Today’s featured book on the #MysteryExchange tour is A Lethal Spectre, Lord Danvers Investigates, Book 5, a Victorian True-crime mystery by Donna Fletcher Crow.
The elegance of a London season and the atrocities of an Indian mutiny woven into an intricate tapestry
Antonia and Charles are swept up in the glittering swirl of a London season as they present Aunt Aelfrida’s ward to society. In India Antonia’s closest girlhood friend is caught in the most brutal massacre ‘in the book of time’. What could these disparate events have to do with murders in London and Brighton? This engrossing story comes to life with all the vivid historical detail readers expect from Donna Fletcher Crow.
“A stunning contrast between the dramas and machinations of fashionable London life and the unfurling of an unthinkable tragedy. A story of lights and shadows, all impeccably well researched and realised.”
~Linda Stratmann, author of The Frances Doughty Mysteries
It was only midmorning and already the heat was stifling. Hot wind seared and scorching sun radiated from the walls of the barracks behind them. The acrid smell of the buildings of the cantonment beyond, now reduced to black smoldering rubble—all their homes and possessions—stung every nose. Emilia Landry stood among the women and children who had been called from their homes in the civilian cantonment and gathered into the military entrenchment on the orders of General Wheeler.
They had been here a week now, hoping for the best; but fearing the worst. No attack had come on the entrenchment, but mutinous sepoys and vandals had ransacked the city, burned the officers’ bungalows in the new cantonment, and, disastrously, seized the magazine where the army treasury, ammunitions and heavy guns were stored.
Emilia closed her eyes against the sight of the black smoke, and saw in her mind the pleasant bungalow she had occupied with her friend Louisa Chalwin and Louisa’s veterinarian husband Edwin. Louisa had planted a lovely garden, complete with English roses that bloomed undaunted in the Indian summer. A magnificent old banyan tree shaded a summer house where Emilia loved to sit and read in the mornings and take tea in the afternoons. All a blackened rubble now.
They had been hearing dire reports for weeks. Revolt of the native troops at Meerut. Then at Delhi. And riots at Lucknow, only some sixty miles to the northeast. But no apprehension had been felt of treachery on the part of their own troops at Cawnpore.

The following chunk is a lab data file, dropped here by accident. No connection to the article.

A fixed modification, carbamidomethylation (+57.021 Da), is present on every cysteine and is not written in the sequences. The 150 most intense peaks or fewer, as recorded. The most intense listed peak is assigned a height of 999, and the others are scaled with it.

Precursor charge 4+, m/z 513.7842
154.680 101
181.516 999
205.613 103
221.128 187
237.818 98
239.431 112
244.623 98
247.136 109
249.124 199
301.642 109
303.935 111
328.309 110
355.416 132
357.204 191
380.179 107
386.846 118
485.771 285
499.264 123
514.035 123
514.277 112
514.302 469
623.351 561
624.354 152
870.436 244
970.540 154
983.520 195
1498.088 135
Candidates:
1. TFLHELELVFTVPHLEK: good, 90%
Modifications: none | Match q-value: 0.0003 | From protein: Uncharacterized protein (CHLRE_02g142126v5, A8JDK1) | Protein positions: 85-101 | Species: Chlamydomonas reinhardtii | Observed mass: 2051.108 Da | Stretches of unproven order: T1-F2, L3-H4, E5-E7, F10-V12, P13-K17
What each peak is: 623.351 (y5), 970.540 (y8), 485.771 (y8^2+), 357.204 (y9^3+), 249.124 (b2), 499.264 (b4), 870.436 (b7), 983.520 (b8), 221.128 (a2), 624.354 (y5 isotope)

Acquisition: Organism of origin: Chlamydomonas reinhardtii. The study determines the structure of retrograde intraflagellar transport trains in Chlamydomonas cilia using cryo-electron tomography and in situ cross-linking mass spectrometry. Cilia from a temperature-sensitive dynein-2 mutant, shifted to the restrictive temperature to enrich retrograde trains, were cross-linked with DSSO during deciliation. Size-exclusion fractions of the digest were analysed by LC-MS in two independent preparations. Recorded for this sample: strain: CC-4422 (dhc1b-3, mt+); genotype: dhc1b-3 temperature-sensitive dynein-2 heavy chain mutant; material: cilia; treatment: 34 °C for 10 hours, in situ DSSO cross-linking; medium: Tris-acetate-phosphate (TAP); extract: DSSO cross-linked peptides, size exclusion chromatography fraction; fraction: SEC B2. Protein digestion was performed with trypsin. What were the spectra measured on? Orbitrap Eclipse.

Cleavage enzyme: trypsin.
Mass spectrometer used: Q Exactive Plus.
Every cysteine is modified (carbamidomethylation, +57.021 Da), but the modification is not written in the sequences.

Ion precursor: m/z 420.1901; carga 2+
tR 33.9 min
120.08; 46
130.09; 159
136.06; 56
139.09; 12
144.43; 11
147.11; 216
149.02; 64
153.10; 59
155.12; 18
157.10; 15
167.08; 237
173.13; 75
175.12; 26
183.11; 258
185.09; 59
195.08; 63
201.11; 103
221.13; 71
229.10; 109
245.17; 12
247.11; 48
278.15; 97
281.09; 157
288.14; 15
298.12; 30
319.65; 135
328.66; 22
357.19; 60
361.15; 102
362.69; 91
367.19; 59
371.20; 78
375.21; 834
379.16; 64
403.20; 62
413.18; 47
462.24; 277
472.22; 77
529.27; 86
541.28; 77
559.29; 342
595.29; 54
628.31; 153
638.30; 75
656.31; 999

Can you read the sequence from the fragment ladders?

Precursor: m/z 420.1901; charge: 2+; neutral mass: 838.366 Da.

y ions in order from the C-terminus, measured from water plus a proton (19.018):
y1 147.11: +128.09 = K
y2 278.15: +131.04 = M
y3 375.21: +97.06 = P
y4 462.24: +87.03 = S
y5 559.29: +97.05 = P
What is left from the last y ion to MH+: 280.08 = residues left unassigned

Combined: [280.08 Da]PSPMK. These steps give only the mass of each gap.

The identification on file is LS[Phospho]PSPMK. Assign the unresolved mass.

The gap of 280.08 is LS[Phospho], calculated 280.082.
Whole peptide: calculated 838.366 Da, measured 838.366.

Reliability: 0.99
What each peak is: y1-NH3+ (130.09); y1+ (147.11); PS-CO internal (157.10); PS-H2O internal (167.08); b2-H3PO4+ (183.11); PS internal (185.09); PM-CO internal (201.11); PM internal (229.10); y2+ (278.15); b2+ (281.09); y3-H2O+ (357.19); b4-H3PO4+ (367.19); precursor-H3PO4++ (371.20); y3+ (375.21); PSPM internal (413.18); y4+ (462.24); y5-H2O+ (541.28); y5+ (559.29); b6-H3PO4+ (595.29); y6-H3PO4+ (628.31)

This morning, however, Sunday morning, the seventh of June, Sir Hugh Wheeler, commanding general at Cawnpore, had received a letter from the Nana Sahib, declaring his intention of attacking.
Now everyone on the verandah of the barracks held their breath, as all in the entrenchment seemed to do. The tension of the soldiers, posted with leveled rifles around the circumference of the barricading mud wall, communicated itself to every person.
The mewling of a baby born only a few hours before vibrated on the air. The cry was cut off by the boom of a cannon. Women shrieked; children wailed as the ball struck the barrack behind them.
A bugle call split the air, sounding above the mayhem. The crack of shot was deafening as hundreds of rifles responded. The mutiny had come to Cawnpore.
A moan tore from deep in her throat and Lady Antonia Danvers sat up sharply. She was drenched in sweat, even though the early June night was cold in London. Tonia reached for the carafe of water by her bed and filled a glass to relieve her parched throat. What had she dreamed? How could such vivid horror have come from her own imagination?
She crossed the room and, pushing the heavy drapery aside, raised the sash on her window, letting a fresh breeze bathe her face. She breathed deeply of the blessed, moist air. Still unsettled from the terrors of her dream, Antonia returned to bed. The sky had lightened to silver, however, and the first notes of the dawn chorus rang in the garden before Tonia returned to an uneasy sleep.
She wakened far too late to share her morning tea with her husband as was their custom. When she inquired of her maid she was informed that her lord would be out for the day, involved with his man of business and taking dinner at his club. She would have no opportunity to discuss the nightmare with Charles, although the phantom spectre continued to follow her.
Donna Fletcher Crow is a lifelong Anglophile with a special love for the Victorians, especially their energy, confidence and creativity. She is a former English teacher and the author of 50 books, mostly novels of British history, including the award-winning Arthurian epic, Glastonbury, The Novel of Christian England. She currently authors three mystery series: The Monastery Murders; Elizabeth and Richard Literary Suspense; and Lord Danvers Investigates, Victorian true-crime.
Free Mystery Lovers Sampler
Get free sample chapters from three mystery novels. You will also receive a behind-the-scenes glimpse of Stacy’s mystery writing, surprise bonus content, book release news, and perks for readers included in your subscription.